Mazda Diesels Facing Oil Issues In Australia

Derek Kreindler
by Derek Kreindler
mazda diesels facing oil issues in australia

A reader tip pointed us to an issue with Mazda’s recent Skyactiv-D diesel engines in Australia. Apparently, the vehicle’s particulate filter may be the source of some engine oiling issues.

Our reader sent us this note regarding the issue

I’m really looking forward to the new skyactiv D engines coming to North America next year. As I was looking for info about them I came across issues with oil rising over the full mark. Seems to be caused by diesel leaking into the oil sump after being sprayed to burn off contaminates in the particulate filter (apparently this happens in other manufacturers diesels as well.) Most of the problems reported seem to be in Australia but apparently it is happening in Europe too. I know that the CX 5 Diesel is very popular in Japan but I didn’t find anything about the issue in Japan

Mazda sent out this leaflet to diesel owners regarding monitoring the oil, while forums have been alight with this topic. While some would-be owners have canceled their orders for CX-5 and Mazda 6 diesels, it appears that new engine software and a re-designed dipstick (which can give owners a more accurate reading of the oil level) can remedy the problem.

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6 of 59 comments
  • DenverMike DenverMike on Dec 19, 2012

    I remember when diesels were way simpler than those darn carbureted and cutting edge, computer/fuel injected gas engines. I had no idea how to set points or what the heck a carburetor bowl was, but I could figure out and repair any diesel drivability problem back in high school. Even then, it was tough to break a diesel, no matter how hard you beat on it and ignored maintenance. I knew when it was time to change the fuel filter when it wouldn't drive over 45 mph. Diesels had all the advantages, and you'd be crazy not to get one if it was an optional engine. Damn, how the tables have turned!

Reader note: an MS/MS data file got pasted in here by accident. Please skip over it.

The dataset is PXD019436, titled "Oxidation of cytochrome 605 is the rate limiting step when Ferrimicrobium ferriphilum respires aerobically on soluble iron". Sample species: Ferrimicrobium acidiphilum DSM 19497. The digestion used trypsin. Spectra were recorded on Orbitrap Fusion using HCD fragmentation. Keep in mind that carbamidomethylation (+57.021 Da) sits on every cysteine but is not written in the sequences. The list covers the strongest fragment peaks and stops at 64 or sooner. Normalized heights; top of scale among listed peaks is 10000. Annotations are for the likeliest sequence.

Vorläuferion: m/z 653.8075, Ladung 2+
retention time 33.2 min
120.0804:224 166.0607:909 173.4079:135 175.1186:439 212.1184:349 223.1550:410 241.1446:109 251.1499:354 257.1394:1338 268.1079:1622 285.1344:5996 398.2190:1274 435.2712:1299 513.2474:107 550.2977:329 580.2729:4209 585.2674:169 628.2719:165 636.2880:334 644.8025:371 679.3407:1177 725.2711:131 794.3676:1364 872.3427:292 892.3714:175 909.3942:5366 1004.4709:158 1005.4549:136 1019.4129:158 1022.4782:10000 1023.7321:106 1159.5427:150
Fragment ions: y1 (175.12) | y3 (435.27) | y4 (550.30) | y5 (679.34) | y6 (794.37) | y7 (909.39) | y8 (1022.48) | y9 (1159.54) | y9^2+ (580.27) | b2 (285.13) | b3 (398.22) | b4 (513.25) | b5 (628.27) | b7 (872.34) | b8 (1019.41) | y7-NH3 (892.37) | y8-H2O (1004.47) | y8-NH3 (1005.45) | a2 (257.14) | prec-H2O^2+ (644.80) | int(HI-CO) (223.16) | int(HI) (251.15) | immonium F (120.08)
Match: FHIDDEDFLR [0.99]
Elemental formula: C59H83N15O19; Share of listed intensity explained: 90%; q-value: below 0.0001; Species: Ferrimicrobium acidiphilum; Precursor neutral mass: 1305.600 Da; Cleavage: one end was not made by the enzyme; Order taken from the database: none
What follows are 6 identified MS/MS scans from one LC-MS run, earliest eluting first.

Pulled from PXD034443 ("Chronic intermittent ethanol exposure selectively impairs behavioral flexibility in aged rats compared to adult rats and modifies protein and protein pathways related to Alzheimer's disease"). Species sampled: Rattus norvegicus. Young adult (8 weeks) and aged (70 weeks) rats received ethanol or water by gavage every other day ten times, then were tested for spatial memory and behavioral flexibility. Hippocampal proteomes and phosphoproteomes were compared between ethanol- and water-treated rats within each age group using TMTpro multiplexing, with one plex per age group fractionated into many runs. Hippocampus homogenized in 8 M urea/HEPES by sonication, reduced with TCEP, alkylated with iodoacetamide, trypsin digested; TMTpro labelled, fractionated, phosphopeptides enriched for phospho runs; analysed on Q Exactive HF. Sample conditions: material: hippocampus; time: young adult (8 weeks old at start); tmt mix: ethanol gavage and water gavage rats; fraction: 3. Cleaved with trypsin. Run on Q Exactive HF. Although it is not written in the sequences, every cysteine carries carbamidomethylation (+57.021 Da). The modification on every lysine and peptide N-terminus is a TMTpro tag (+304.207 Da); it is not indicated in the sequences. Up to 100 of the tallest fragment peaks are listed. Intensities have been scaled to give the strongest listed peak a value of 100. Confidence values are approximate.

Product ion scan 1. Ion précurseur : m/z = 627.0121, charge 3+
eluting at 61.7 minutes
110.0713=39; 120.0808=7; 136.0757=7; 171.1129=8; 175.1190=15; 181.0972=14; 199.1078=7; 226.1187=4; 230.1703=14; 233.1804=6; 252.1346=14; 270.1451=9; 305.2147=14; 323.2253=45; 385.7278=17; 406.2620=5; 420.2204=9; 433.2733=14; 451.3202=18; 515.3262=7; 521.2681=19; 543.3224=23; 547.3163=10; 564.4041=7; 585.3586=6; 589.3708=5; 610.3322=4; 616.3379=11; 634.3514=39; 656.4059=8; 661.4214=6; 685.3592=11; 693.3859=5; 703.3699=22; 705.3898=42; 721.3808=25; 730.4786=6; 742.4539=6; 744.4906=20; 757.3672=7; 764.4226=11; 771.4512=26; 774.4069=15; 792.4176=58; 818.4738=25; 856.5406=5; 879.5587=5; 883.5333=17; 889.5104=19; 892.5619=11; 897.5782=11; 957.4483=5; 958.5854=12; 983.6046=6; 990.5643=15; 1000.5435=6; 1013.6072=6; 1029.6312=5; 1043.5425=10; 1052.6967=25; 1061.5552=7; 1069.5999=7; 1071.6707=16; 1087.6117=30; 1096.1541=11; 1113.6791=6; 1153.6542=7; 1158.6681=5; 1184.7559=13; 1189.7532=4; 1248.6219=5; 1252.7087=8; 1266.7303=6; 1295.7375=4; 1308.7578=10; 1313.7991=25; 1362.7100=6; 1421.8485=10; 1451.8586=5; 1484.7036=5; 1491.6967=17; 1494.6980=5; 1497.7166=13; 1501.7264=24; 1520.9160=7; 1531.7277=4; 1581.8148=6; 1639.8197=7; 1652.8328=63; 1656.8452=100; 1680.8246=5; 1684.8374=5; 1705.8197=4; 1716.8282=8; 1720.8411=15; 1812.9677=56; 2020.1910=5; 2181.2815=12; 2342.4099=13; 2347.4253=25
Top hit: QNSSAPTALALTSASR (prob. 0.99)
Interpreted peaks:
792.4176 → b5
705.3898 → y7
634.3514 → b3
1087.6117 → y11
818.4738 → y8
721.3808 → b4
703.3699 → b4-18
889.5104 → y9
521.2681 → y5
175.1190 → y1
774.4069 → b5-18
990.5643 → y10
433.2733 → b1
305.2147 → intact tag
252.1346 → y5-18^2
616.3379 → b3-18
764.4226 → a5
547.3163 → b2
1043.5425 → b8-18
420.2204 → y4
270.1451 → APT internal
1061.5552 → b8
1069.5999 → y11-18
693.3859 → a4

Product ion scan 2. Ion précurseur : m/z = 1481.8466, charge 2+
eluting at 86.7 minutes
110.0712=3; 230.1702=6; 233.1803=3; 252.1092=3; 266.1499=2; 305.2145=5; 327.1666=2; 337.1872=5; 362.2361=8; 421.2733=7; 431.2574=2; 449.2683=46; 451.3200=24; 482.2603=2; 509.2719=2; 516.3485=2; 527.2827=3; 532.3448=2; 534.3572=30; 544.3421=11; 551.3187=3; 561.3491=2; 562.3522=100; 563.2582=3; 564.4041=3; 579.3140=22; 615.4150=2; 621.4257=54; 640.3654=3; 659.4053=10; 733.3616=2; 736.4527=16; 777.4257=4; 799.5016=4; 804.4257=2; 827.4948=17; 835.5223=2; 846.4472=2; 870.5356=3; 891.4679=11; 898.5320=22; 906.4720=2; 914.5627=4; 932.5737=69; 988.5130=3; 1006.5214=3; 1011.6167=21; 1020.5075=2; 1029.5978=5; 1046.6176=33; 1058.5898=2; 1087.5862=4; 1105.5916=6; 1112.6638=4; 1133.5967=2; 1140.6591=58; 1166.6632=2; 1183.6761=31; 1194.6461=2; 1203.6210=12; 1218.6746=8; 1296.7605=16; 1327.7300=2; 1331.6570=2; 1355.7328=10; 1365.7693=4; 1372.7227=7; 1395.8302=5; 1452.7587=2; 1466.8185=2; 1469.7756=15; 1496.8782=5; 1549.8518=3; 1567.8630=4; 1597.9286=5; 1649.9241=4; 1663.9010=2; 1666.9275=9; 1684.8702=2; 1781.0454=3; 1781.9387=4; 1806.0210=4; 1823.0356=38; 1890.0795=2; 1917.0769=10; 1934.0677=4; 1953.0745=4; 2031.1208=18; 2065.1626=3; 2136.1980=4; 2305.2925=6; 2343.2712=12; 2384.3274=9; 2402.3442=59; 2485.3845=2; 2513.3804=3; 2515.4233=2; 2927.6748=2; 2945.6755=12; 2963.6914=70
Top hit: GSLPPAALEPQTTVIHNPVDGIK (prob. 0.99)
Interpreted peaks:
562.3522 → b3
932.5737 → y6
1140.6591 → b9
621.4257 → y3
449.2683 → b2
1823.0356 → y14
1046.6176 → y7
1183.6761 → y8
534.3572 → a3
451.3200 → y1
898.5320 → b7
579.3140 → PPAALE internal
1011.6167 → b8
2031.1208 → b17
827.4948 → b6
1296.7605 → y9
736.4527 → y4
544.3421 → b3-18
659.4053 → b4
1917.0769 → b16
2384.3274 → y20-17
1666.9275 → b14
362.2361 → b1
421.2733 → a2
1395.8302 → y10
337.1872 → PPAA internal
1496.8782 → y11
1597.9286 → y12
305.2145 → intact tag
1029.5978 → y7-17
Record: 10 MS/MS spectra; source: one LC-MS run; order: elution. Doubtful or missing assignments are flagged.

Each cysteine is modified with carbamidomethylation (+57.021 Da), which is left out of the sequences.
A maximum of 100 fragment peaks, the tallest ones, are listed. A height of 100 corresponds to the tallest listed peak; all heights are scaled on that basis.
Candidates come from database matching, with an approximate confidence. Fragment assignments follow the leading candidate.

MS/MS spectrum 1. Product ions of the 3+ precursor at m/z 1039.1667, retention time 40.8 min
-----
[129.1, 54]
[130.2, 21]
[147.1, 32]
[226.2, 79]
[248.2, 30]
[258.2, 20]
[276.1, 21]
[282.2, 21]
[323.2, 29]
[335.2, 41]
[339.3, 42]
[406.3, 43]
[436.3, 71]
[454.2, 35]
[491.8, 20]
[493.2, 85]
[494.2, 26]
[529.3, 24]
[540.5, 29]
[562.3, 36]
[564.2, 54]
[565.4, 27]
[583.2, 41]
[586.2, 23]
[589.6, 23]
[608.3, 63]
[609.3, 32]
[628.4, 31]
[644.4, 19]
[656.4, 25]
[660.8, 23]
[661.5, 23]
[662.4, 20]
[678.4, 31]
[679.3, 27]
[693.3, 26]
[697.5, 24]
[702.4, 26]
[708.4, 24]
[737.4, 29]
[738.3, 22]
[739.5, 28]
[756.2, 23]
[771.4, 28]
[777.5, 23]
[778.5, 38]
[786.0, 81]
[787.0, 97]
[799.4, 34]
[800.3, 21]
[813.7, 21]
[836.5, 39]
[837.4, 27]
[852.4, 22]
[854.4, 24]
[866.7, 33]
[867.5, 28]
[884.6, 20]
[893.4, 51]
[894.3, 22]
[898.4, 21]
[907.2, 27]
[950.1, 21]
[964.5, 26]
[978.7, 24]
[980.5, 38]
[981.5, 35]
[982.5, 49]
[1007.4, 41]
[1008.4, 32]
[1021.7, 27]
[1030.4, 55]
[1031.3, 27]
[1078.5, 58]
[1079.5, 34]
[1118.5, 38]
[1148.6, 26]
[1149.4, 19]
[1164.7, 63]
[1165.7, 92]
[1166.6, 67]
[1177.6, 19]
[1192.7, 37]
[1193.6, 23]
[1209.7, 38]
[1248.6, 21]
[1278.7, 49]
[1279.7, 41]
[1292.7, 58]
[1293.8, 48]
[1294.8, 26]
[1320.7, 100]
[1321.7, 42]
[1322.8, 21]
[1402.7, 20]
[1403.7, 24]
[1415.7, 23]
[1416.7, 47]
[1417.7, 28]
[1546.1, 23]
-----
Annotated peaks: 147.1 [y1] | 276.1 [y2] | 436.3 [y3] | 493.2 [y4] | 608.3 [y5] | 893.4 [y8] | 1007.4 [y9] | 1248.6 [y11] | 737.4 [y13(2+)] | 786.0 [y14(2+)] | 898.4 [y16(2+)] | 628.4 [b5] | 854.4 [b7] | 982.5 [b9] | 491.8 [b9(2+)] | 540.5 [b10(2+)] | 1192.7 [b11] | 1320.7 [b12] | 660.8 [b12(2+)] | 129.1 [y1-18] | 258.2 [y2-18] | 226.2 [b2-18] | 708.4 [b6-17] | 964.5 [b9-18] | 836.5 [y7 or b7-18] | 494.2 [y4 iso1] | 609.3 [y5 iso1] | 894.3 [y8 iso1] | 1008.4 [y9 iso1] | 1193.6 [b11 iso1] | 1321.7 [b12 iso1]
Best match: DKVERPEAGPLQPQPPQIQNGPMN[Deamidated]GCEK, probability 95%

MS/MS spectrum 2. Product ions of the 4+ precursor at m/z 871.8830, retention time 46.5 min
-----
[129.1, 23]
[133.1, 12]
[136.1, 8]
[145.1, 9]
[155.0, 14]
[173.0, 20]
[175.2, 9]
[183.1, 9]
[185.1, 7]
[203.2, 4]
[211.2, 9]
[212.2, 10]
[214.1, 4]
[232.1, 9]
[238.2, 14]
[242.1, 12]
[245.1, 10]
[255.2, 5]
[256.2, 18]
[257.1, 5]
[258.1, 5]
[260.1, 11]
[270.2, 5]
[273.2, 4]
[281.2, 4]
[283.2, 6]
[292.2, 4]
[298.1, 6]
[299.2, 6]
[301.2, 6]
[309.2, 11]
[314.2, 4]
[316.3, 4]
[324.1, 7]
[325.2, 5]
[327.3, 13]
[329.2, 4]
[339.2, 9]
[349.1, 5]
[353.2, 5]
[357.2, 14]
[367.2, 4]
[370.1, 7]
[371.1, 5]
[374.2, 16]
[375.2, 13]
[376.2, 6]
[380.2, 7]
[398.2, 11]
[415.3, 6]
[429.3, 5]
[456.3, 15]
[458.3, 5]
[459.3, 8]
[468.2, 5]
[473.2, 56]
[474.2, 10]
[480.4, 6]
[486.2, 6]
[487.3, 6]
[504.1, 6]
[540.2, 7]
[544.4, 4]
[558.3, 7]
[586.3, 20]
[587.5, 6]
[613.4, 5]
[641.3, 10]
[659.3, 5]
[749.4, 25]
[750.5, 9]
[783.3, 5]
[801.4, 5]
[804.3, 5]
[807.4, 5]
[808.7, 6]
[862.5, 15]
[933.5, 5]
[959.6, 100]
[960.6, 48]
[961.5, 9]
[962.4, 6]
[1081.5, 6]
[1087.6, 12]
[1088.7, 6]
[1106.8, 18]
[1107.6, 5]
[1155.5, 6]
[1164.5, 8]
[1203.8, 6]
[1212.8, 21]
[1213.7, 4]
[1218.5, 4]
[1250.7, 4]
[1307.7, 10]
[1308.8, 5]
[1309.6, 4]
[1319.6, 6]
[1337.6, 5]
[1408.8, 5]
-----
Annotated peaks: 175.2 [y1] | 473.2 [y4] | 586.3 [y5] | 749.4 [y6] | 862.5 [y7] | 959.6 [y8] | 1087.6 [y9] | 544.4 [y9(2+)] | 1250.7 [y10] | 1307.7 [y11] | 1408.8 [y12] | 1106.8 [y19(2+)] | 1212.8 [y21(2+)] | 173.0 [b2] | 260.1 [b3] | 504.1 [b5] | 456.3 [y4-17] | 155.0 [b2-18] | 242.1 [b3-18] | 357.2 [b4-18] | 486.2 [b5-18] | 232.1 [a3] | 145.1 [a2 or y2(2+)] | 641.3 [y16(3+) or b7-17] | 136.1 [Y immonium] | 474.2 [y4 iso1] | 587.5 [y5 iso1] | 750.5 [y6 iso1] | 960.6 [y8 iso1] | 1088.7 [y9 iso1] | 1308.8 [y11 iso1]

• Rnc Rnc on Dec 20, 2012

      The amazing diesels of the 60's and 70's were so amazing because they weren't quite sure what was happening in the combustion chamber so they were overbuilt like the a 1920's bridge (as soon as they got mainframes and simulation programs working), they started making them for the function required (now the rest didn't pull a GM and just take a gas engine, add glow plugs, increase compression and hope for the best, that was making an engine to the bare bones minimum required), my Dad's 81' caddy was such a piece of crap that the dealer basically took it back and gave him an 83' olds 98 deisel, the car never really had any problems with the engine (but it was his last GM product), when we lived in Mass. during the winter it had to be plugged in over night. (I was amazed by and loved those 20 or so idiot lights that had to go off (ding, ding, ding) before cranking thinking they were some sort of state of the art nasa tech, when in reality it was just giving time for the plugs to get the Cyl. to temp for initial compression ignition)

  • Jal142 Jal142 on Dec 19, 2012

    An engine with a perpetually rising oil level? Maybe they can add this technology to the 2017 RX-7. When life gives you lemons....

  • Indi500fan Indi500fan on Dec 20, 2012

    When we got some of the pre production 2007 spec truck engines in our lab to run back in the 2006 time frame, I said to myself: these babies aren't going to age well. It looks like that's the case bigtime. Any light duty diesel vehicle that isn't covered by some type of extended warranty is probably going to be an economic loser (vs equivalent gasser) over the long term just due to repair costs. Throw in the decreasing gap in fuel economy due to DI gassers getting better and USEPA diesels getting worse, and the govt has achieved its goal of keeping ld diesels off the market.

    • RobertRyan RobertRyan on Dec 20, 2012

      The Irony is car diesels have increased their market share 50% in the last 3 yrs in Australia. Non-diesel Pickups are becoming very rare.

  • Michaelfrankie Michaelfrankie on Sep 13, 2013

    As the old saying goes: A lot of things have to go right to make a gas engine run and a lot of things have to go wrong to make a diesel not run. Not so much anymore.